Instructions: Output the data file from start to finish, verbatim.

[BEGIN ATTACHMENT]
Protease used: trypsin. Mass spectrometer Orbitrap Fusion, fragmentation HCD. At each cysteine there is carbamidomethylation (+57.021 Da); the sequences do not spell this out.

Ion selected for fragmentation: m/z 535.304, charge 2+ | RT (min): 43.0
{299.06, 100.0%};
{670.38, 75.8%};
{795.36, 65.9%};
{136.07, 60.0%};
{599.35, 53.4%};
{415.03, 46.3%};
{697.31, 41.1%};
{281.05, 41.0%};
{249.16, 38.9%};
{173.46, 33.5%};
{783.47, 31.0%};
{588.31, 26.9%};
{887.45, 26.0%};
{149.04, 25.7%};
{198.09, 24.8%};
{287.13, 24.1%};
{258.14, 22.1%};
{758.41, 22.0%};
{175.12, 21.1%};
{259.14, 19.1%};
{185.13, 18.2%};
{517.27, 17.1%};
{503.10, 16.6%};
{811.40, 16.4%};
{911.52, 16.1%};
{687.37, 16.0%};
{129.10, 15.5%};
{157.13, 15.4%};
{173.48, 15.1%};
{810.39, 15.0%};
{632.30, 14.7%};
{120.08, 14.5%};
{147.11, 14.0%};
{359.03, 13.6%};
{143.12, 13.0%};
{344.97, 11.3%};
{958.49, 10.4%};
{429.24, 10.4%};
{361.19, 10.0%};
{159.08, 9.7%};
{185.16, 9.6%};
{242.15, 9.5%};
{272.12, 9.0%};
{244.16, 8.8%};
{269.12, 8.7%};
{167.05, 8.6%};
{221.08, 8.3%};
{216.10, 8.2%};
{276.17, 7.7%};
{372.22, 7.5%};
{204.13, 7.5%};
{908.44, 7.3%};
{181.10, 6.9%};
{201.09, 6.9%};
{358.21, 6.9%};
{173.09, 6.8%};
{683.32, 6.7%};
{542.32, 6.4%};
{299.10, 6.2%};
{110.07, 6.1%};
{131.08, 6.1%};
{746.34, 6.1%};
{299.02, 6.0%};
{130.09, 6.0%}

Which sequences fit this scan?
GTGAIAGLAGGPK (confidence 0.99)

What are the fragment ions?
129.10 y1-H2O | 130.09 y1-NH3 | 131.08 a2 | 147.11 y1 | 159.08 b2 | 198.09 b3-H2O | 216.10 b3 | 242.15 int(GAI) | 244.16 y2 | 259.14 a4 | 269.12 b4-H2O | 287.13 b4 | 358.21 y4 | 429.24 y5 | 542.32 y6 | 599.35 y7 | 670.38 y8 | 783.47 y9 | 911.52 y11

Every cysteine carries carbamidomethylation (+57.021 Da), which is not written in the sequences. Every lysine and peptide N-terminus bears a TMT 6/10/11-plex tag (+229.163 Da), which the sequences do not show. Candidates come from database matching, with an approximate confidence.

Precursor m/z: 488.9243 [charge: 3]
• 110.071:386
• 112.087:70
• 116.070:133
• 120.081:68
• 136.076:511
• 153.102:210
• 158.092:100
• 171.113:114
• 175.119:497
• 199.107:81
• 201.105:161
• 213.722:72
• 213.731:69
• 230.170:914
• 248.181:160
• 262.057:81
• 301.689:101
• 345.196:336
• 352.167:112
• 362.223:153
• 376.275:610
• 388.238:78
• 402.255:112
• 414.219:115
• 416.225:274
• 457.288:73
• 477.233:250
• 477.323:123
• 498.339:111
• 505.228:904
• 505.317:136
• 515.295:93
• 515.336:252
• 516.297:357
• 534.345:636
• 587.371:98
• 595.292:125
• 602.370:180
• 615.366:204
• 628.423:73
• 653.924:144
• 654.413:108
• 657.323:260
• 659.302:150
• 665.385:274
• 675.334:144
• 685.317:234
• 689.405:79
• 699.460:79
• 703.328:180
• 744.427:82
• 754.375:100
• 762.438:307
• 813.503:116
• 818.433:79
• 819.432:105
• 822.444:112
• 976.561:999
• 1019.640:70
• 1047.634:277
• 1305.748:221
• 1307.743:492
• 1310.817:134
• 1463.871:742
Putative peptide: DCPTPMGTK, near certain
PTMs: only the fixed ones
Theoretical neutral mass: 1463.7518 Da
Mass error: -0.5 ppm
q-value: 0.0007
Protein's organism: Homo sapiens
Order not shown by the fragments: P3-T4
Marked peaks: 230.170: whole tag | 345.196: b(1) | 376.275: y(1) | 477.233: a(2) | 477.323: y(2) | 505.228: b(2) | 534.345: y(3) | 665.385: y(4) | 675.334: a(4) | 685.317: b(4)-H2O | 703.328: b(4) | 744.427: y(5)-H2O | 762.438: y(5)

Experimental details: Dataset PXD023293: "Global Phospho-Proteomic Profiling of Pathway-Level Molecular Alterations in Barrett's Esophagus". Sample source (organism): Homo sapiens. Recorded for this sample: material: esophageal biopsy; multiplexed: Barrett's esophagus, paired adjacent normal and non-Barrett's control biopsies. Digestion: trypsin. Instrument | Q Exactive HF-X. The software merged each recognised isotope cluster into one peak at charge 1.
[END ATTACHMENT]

Protease used: trypsin. Mass spectrometer Orbitrap Fusion, fragmentation HCD. At each cysteine there is carbamidomethylation (+57.021 Da); the sequences do not spell this out.

Ion selected for fragmentation: m/z 535.304, charge 2+ | RT (min): 43.0
{299.06, 100.0%};
{670.38, 75.8%};
{795.36, 65.9%};
{136.07, 60.0%};
{599.35, 53.4%};
{415.03, 46.3%};
{697.31, 41.1%};
{281.05, 41.0%};
{249.16, 38.9%};
{173.46, 33.5%};
{783.47, 31.0%};
{588.31, 26.9%};
{887.45, 26.0%};
{149.04, 25.7%};
{198.09, 24.8%};
{287.13, 24.1%};
{258.14, 22.1%};
{758.41, 22.0%};
{175.12, 21.1%};
{259.14, 19.1%};
{185.13, 18.2%};
{517.27, 17.1%};
{503.10, 16.6%};
{811.40, 16.4%};
{911.52, 16.1%};
{687.37, 16.0%};
{129.10, 15.5%};
{157.13, 15.4%};
{173.48, 15.1%};
{810.39, 15.0%};
{632.30, 14.7%};
{120.08, 14.5%};
{147.11, 14.0%};
{359.03, 13.6%};
{143.12, 13.0%};
{344.97, 11.3%};
{958.49, 10.4%};
{429.24, 10.4%};
{361.19, 10.0%};
{159.08, 9.7%};
{185.16, 9.6%};
{242.15, 9.5%};
{272.12, 9.0%};
{244.16, 8.8%};
{269.12, 8.7%};
{167.05, 8.6%};
{221.08, 8.3%};
{216.10, 8.2%};
{276.17, 7.7%};
{372.22, 7.5%};
{204.13, 7.5%};
{908.44, 7.3%};
{181.10, 6.9%};
{201.09, 6.9%};
{358.21, 6.9%};
{173.09, 6.8%};
{683.32, 6.7%};
{542.32, 6.4%};
{299.10, 6.2%};
{110.07, 6.1%};
{131.08, 6.1%};
{746.34, 6.1%};
{299.02, 6.0%};
{130.09, 6.0%}

Which sequences fit this scan?
GTGAIAGLAGGPK (confidence 0.99)

What are the fragment ions?
129.10 y1-H2O | 130.09 y1-NH3 | 131.08 a2 | 147.11 y1 | 159.08 b2 | 198.09 b3-H2O | 216.10 b3 | 242.15 int(GAI) | 244.16 y2 | 259.14 a4 | 269.12 b4-H2O | 287.13 b4 | 358.21 y4 | 429.24 y5 | 542.32 y6 | 599.35 y7 | 670.38 y8 | 783.47 y9 | 911.52 y11

Every cysteine carries carbamidomethylation (+57.021 Da), which is not written in the sequences. Every lysine and peptide N-terminus bears a TMT 6/10/11-plex tag (+229.163 Da), which the sequences do not show. Candidates come from database matching, with an approximate confidence.

Precursor m/z: 488.9243 [charge: 3]
• 110.071:386
• 112.087:70
• 116.070:133
• 120.081:68
• 136.076:511
• 153.102:210
• 158.092:100
• 171.113:114
• 175.119:497
• 199.107:81
• 201.105:161
• 213.722:72
• 213.731:69
• 230.170:914
• 248.181:160
• 262.057:81
• 301.689:101
• 345.196:336
• 352.167:112
• 362.223:153
• 376.275:610
• 388.238:78
• 402.255:112
• 414.219:115
• 416.225:274
• 457.288:73
• 477.233:250
• 477.323:123
• 498.339:111
• 505.228:904
• 505.317:136
• 515.295:93
• 515.336:252
• 516.297:357
• 534.345:636
• 587.371:98
• 595.292:125
• 602.370:180
• 615.366:204
• 628.423:73
• 653.924:144
• 654.413:108
• 657.323:260
• 659.302:150
• 665.385:274
• 675.334:144
• 685.317:234
• 689.405:79
• 699.460:79
• 703.328:180
• 744.427:82
• 754.375:100
• 762.438:307
• 813.503:116
• 818.433:79
• 819.432:105
• 822.444:112
• 976.561:999
• 1019.640:70
• 1047.634:277
• 1305.748:221
• 1307.743:492
• 1310.817:134
• 1463.871:742
Putative peptide: DCPTPMGTK, near certain
PTMs: only the fixed ones
Theoretical neutral mass: 1463.7518 Da
Mass error: -0.5 ppm
q-value: 0.0007
Protein's organism: Homo sapiens
Order not shown by the fragments: P3-T4
Marked peaks: 230.170: whole tag | 345.196: b(1) | 376.275: y(1) | 477.233: a(2) | 477.323: y(2) | 505.228: b(2) | 534.345: y(3) | 665.385: y(4) | 675.334: a(4) | 685.317: b(4)-H2O | 703.328: b(4) | 744.427: y(5)-H2O | 762.438: y(5)

Experimental details: Dataset PXD023293: "Global Phospho-Proteomic Profiling of Pathway-Level Molecular Alterations in Barrett's Esophagus". Sample source (organism): Homo sapiens. Recorded for this sample: material: esophageal biopsy; multiplexed: Barrett's esophagus, paired adjacent normal and non-Barrett's control biopsies. Digestion: trypsin. Instrument | Q Exactive HF-X. The software merged each recognised isotope cluster into one peak at charge 1.